The brave Buffs were the first to venture out, followed closely by the Wyandottes, who always want to prove they are the head of the pack–even when they are nervous!  Soon all the Buffs, the two big-girl Wyandottes, and the Australorp roo were all happily exploring the fresh grounds.  They gobbled up the rye and clover sprouts, scratched through the weeds, and hunted through the dirt.  They didn’t at all seem to mind the cool temps (as evidenced by my thick wool hat!), but the 3 Australorp girls were having none of it.  They got to the door and peered out, but could not be lured beyond the top of the ramp.

Scaredy 'Lorps!

Now, Australorps are literally Australian-Orpingtons, so maybe they are just waiting for more sunshine.  Hopefully we’ll be able to tempt them out next time!  It was a pleasure to see the little ‘lorp roo out in the daylight, though–the iridescence green in the dark black feathers was clearly visible.  Gorgeous!

After several minutes, we were ready to go eat dinner and thought that was enough time for the chickies to be out in the cool evening.  Some of the birds managed to get the hint and walked contentedly back up the ramp to the heat lamp.  But the Buffs were loving the taste of the outdoors and needed more convincing before they willingly walked (up) the plank, beaks covered with dirt. 🙂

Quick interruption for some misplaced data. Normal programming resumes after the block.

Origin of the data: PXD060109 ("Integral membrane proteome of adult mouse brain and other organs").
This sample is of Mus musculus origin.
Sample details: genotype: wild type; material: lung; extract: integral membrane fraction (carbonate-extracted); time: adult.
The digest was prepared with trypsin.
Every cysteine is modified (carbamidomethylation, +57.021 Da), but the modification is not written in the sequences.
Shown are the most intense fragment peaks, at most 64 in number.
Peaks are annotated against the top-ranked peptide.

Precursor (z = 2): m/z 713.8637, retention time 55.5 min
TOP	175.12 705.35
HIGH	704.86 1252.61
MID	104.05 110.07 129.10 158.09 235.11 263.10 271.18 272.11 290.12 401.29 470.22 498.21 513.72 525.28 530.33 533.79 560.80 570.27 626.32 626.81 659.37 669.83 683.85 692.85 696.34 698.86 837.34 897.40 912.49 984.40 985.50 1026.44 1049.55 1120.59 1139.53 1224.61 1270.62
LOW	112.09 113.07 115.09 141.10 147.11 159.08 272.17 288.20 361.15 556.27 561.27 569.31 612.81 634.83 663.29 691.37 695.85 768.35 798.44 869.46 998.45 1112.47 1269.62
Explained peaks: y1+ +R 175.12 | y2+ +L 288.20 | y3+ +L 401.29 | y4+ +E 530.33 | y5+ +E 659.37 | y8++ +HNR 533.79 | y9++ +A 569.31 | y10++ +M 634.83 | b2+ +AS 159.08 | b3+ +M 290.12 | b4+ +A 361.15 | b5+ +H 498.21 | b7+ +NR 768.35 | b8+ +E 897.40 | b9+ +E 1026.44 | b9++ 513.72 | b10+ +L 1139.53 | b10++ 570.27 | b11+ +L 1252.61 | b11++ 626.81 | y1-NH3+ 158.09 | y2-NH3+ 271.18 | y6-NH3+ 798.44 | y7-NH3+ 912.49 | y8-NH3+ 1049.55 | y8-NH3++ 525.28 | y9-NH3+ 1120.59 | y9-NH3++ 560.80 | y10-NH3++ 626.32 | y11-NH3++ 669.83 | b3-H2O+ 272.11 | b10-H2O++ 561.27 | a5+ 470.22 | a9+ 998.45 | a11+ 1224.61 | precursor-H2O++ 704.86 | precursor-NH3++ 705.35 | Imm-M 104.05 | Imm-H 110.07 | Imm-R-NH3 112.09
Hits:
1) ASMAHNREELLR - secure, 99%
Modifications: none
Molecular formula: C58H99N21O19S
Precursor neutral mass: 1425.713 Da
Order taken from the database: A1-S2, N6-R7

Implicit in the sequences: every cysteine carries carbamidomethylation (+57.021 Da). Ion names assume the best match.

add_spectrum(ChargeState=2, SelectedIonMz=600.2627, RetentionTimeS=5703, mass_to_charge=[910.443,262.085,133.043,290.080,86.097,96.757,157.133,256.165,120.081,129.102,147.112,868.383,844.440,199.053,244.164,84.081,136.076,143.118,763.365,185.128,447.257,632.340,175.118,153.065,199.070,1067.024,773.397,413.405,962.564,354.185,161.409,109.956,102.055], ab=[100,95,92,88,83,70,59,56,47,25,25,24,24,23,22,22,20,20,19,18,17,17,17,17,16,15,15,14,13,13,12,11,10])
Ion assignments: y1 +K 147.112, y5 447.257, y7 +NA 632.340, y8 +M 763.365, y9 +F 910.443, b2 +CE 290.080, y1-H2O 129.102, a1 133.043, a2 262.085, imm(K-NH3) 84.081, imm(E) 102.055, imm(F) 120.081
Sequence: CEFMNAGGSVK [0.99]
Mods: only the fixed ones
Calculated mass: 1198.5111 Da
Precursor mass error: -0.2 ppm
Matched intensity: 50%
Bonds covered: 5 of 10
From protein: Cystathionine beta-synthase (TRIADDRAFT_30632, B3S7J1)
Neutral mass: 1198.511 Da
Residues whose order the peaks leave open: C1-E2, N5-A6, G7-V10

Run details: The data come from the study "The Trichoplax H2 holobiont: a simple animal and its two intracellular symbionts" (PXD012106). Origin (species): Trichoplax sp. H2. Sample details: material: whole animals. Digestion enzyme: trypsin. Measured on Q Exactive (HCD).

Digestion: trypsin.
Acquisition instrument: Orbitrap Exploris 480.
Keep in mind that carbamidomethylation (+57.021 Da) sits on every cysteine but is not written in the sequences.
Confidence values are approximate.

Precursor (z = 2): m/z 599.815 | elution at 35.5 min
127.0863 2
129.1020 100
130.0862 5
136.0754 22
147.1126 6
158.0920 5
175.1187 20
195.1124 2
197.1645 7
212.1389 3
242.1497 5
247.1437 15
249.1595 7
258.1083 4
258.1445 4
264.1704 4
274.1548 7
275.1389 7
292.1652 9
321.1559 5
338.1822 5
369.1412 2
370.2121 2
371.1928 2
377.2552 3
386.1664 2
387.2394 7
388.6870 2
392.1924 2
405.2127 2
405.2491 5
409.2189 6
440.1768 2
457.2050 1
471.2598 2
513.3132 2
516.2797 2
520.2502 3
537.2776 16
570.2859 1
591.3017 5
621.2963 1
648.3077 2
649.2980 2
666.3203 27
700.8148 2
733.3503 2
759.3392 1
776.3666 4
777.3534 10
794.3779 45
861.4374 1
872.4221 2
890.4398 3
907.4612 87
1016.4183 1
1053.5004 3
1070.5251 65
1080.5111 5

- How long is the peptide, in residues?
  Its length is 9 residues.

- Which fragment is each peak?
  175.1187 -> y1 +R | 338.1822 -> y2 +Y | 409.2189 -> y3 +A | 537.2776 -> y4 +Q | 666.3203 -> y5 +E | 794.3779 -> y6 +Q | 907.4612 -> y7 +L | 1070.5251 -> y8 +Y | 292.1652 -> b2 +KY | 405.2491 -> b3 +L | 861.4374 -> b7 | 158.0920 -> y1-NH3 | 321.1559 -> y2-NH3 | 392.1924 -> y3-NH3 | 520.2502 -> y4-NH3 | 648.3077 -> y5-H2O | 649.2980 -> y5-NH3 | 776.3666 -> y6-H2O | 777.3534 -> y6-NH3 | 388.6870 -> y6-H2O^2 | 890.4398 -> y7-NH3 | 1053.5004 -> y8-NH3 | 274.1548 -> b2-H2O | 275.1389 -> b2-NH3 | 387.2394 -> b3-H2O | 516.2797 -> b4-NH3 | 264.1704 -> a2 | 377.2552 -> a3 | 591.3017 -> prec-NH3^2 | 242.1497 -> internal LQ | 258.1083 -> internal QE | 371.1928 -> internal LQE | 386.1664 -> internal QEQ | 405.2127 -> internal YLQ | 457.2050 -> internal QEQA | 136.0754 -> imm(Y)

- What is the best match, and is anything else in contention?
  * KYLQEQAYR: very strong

Too fun!

The Peeps are in the House!

Well Backyard Feast continues to be obsessed with all things chicken.  The coop is finished, and the teenage chicks are now enjoying their new digs.  They have TONS of space and, they are racing about and learning to fly up to the higher roosts.  It’s way too much fun to go hang out with them…time just disappears when you’re watching “Chicken TV”!

It’s hard to believe that just over a month ago the little fuzz butts looked like this:

A week ago they were in the “pterodactyl” phase:

Every time we lifted off the lid to the brooder, they would fly up to perch all along the edges.  Occasionally one would make it up to the windowsill above!  It was fun having them at eye level and up to play, but it was definitely time for some more grown-up digs.

Trouble in the Henhouse?

Skipper did an awesome job of the coop.  It’s roomy, bright, draft-free, dry and cozy.  It will be spacious for the eventual adult flock, with comfy nest boxes and easy access to the run.  We have worked hard to make sure it is predator-proof.  The wide doors will make it easy to clean, and the ultimate compost bins are right at hand!  The double-dutch door (which may yet get painted–red? blue?) also makes it fun to socialize…

And here they are, healthy 5 week-olds, taking advantage of their new home!

The Silver-laced Wyandottes are now hefty 7-week olds and are feathering out beautifully.  Though they can still be a bit skittish compared to the others, they have mellowed out a lot over the month we’ve had them.  The lighter one I want to name Misadventure (or Miss Adventure), cause she’s always the first one to bravely venture up to new heights and check out the visitors. 🙂